Onset Insomnia: Causes, Symptoms, Treatment and More

Onset Insomnia: Causes, Symptoms, Treatment and More

Insomnia is a common problem affecting millions of people around the globe. Many people suffer from sleep disorders, such as Insomnia, where they experience difficulty falling asleep or staying asleep throughout the night.

There are several types of Insomnia (maintenance insomnia), each with its causes and symptoms. Insomnia can be caused by stress, anxiety, depression, medical conditions, medications, or other health problems.

In this blog post, we will discuss Onset Insomnia, a type of Insomnia. We'll cover what it is, how it affects you, and how to treat it.

What Is Onset Insomnia?

Onset insomnia is a condition that occurs when your body starts producing more than enough melatonin, the hormone responsible for regulating your circadian rhythm (the biological clock). 
This excess melatonin production makes it difficult for your brain to fall asleep.
Onset insomnia usually happens in the early hours of the morning. It often begins abruptly, without any warning. You may feel tired during the day but still able to function normally. 
However, once you go to bed at night, you cannot get out of REM (rapid eye movement) sleep.
The most common symptom of onset insomnia is feeling groggy and unrefreshed. Your mind feels foggy and unfocused. You may also have trouble concentrating.
The good news is that onset insomnia doesn't last very long. It only lasts about an hour. After that, your body naturally produces less melatonin, allowing you to fall back into a deep sleep.

What Is Onset Insomnia

Acute and chronic onset insomnia differ slightly.

Acute onset insomnia refers to a sudden change in your sleep schedule. For example, if you wake up every night at 3:00 AM and then suddenly stop sleeping until noon, you would have acute insomnia
Chronic onset insomnia means that your sleep pattern has been disrupted over time. If you regularly wake up at 3:00 AM every night, you have chronic Insomnia.

How Does Onset Insomnia Affect You?

Onset insomnia has a significant impact on your life. If you wake up every few hours during the night, it disrupts your ability to rest and recover.
It also negatively impacts your work performance. 
When you’re not well-rested, you’re likely to make mistakes and perform poorly. And if you’re working late, you won’t be able to focus effectively.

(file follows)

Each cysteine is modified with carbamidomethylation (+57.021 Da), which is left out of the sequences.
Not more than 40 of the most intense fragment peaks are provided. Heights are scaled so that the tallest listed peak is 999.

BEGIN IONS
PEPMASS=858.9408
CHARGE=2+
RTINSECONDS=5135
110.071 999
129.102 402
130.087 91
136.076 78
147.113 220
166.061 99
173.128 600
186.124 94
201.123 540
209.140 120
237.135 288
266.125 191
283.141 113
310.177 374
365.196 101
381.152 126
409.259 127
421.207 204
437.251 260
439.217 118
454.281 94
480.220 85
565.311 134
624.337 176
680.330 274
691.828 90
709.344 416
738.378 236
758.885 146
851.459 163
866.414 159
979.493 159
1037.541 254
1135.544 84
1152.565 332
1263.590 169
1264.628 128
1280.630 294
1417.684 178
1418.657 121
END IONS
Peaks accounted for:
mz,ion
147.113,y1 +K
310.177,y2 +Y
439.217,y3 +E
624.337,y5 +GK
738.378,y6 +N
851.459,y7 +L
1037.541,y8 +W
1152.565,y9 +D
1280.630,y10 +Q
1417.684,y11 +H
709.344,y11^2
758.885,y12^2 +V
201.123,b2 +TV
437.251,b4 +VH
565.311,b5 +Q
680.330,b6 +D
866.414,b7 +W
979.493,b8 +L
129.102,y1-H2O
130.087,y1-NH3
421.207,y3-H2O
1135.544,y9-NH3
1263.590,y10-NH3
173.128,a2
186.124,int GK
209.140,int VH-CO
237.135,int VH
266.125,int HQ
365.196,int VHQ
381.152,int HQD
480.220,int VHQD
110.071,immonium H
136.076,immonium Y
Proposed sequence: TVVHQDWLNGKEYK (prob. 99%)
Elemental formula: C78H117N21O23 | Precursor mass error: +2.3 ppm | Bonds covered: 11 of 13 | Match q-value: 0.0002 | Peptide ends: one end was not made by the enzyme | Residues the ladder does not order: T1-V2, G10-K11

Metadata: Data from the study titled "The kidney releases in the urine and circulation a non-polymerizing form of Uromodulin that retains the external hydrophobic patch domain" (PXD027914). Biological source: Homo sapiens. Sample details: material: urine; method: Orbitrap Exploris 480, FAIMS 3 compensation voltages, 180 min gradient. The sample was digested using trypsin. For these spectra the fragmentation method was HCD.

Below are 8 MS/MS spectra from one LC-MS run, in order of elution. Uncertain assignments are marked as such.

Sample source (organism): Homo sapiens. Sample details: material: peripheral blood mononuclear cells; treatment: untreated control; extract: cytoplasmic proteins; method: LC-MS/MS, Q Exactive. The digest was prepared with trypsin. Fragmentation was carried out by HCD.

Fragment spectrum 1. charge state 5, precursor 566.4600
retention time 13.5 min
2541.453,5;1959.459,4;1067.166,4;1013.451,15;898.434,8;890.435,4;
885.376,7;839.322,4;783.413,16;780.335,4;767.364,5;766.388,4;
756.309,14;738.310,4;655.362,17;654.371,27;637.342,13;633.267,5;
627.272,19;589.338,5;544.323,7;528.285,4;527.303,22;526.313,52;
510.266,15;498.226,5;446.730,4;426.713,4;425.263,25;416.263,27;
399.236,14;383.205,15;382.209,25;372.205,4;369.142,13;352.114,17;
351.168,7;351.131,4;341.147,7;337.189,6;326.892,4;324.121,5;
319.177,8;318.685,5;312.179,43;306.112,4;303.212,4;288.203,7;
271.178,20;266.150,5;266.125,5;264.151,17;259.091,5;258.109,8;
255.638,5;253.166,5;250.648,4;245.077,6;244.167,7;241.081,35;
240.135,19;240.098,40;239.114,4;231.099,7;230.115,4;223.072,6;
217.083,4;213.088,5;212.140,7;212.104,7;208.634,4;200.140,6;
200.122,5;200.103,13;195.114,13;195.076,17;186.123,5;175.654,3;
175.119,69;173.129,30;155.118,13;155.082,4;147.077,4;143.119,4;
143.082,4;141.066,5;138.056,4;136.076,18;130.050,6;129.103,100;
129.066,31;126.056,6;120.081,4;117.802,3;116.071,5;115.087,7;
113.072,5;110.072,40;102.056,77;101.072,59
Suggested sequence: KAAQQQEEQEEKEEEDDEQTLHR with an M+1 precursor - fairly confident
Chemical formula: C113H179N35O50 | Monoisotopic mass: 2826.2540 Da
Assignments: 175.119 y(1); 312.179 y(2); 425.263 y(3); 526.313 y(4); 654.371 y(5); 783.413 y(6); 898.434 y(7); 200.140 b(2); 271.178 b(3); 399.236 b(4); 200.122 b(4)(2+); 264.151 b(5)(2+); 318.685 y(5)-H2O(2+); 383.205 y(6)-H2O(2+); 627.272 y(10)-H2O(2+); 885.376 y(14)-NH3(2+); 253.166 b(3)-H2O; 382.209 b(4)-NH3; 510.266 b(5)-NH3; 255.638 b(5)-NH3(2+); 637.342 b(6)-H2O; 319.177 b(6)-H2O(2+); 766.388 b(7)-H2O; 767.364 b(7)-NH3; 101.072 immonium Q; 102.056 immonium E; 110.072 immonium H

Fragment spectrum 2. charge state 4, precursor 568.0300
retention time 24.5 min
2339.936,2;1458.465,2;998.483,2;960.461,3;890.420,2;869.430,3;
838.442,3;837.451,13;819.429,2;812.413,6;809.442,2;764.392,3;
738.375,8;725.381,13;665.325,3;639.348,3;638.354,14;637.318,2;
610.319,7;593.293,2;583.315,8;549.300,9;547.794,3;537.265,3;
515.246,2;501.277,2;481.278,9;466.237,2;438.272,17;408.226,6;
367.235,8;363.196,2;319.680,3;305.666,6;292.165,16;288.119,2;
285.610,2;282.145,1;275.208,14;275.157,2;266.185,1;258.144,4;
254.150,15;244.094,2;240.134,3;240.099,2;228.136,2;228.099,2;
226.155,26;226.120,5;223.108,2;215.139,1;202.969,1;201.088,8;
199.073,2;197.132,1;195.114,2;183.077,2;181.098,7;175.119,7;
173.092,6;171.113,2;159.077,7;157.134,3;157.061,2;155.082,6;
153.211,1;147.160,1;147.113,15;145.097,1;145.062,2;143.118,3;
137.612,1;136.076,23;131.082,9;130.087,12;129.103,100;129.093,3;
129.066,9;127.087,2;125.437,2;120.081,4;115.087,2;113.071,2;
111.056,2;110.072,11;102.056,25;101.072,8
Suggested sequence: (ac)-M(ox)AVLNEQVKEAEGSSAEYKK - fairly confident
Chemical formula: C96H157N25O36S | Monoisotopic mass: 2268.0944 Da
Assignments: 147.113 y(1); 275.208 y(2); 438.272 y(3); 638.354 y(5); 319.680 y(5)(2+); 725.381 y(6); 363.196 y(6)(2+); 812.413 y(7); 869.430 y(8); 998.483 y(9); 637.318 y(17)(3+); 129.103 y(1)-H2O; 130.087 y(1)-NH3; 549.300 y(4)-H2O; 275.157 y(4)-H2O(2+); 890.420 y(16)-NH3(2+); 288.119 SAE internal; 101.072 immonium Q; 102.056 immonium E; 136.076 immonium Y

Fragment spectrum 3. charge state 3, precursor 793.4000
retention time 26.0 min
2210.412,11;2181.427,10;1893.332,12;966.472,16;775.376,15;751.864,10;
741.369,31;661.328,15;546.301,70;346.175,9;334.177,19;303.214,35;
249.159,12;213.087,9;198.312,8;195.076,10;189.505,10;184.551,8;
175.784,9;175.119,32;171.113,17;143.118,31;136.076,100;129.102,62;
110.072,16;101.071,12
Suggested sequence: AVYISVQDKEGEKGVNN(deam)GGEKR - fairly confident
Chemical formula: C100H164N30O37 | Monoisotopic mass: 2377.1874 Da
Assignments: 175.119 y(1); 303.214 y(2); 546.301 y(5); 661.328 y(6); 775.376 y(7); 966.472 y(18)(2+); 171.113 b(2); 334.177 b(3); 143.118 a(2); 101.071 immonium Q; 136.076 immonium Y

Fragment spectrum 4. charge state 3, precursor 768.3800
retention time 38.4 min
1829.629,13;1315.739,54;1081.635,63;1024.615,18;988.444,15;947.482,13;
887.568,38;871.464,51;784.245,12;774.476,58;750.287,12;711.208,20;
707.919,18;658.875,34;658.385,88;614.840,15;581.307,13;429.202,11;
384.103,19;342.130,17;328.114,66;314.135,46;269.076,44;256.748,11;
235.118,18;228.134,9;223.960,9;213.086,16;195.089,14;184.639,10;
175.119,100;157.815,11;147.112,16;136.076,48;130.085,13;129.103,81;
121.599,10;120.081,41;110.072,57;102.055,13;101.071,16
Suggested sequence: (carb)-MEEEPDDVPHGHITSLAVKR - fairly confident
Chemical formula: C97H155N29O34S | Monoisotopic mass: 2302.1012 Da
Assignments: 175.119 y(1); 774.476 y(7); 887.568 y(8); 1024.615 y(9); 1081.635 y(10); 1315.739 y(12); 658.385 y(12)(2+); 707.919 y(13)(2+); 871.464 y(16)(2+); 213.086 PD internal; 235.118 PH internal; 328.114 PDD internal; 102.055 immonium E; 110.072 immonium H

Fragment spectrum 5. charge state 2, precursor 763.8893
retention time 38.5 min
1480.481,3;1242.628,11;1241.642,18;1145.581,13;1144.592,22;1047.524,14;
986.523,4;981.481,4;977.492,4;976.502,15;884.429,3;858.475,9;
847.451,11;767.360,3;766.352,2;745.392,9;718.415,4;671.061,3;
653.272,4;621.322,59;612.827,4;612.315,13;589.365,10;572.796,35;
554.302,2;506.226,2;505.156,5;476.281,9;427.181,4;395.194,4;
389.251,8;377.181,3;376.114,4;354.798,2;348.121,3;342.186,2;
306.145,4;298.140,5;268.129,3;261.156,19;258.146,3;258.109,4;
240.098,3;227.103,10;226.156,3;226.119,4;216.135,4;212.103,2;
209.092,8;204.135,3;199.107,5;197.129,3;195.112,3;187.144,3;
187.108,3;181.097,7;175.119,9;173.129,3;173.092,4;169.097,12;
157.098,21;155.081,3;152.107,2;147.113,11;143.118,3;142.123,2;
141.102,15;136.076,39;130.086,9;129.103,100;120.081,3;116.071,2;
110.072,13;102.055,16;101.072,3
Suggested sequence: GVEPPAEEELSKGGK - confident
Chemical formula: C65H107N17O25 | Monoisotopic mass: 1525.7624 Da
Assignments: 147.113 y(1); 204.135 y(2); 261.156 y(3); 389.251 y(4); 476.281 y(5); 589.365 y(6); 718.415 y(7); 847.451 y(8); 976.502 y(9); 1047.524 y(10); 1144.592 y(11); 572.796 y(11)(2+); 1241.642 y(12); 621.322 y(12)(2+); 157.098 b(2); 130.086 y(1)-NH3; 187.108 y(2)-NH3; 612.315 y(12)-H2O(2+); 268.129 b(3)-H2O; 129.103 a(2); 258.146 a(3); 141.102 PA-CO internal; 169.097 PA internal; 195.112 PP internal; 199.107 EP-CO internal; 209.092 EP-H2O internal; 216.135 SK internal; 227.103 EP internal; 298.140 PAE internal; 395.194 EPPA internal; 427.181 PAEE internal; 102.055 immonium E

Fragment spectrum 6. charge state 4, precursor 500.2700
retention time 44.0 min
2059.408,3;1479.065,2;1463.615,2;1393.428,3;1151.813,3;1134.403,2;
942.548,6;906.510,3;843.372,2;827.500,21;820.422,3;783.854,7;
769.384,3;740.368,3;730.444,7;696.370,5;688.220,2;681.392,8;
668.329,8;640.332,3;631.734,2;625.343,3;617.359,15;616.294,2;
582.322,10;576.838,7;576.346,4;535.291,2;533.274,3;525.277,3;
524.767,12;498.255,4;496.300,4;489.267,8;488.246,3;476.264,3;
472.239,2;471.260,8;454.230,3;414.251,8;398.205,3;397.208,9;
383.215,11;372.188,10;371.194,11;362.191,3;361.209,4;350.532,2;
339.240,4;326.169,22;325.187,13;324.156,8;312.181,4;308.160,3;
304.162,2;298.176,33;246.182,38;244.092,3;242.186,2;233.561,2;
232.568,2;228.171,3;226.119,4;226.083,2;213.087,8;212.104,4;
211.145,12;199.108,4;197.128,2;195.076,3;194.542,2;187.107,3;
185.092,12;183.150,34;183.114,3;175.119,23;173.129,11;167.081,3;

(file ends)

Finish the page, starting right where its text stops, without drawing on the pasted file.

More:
You may even start having nightmares and experiencing vivid dreams. These disturbing experiences can cause you to lose sleep over them.

Onset insomnia with RLS or periodic limb movement disorder (PLMD)

People who have restless legs syndrome (RLS) or periodic limb movement disorder(PLMD) are especially vulnerable to developing onset insomnia.
Uncomfortable sensations in your legs characterize RLS. 
The sensations can range from mild tingling to burning pain. They tend to occur while you're trying to relax.
PLMD involves repetitive movements in your limbs. These movements can include jerking, twitching, or shaking. People with PLMD may notice these involuntary movements while they’re sleeping.
Most people with RLS and PLMD don’t realize that their symptoms are related to their sleep. But because onset insomnia tends to happen suddenly, it’s easy to confuse it with RLS or PLMD.
If you experience any of these symptoms, talk to your doctor. They can help determine whether your symptoms are due to RLS or PLMD and whether you should see a specialist.

Onset insomnia

Other Sleep Disorders That Can Cause Onset Insomnia

Several other conditions can lead to the Onset Insomnia. Here are some examples:
Narcolepsy – A condition where you have episodes of a sudden loss of muscle tone called cataplexy. During these episodes, you may collapse or become paralyzed.
Hypersomnolence – An inability to stay awake.
Chronic fatigue syndrome – A chronic illness that causes extreme exhaustion.
Depression – A mood disorder that affects how you think, act and feel.
Anxiety disorders – A group of mental health problems including panic attacks, obsessive-compulsive disorder, post-traumatic stress disorder, and social anxiety.
Seasonal affective disorder – A type of depression that occurs when the weather changes.
Parkinson’s disease – A neurological disorder that makes it difficult for you to control your muscles.
Alzheimer’s disease – This progressive disease weakens your memory and thinking skills.
Multiple sclerosis – A disease that affects your nervous system. It can cause tremors, dizziness, vision problems, and difficulty walking.
Fibromyalgia – A condition that causes widespread pain throughout your body.
Menopause is a natural part of ageing that happens after women reach 50. It can cause hot flashes, night sweats, and vaginal dryness.

How to know which type of Insomnia you have?

It's essential to understand what kind of Insomnia (childhood insomnia) you have before trying to treat it. You might have more than one type of Insomnia at once.
Here are some questions to ask yourself about your sleep patterns:
  • When do you usually go to bed?
  • Do you wake up early or late?
  • How often do you get less than 6 hours of sleep per day?
  • Do you feel tired during the day?
  • If so, does this happen every day or just on certain days?
  • Are there times when you feel alert and energetic? Do you take naps?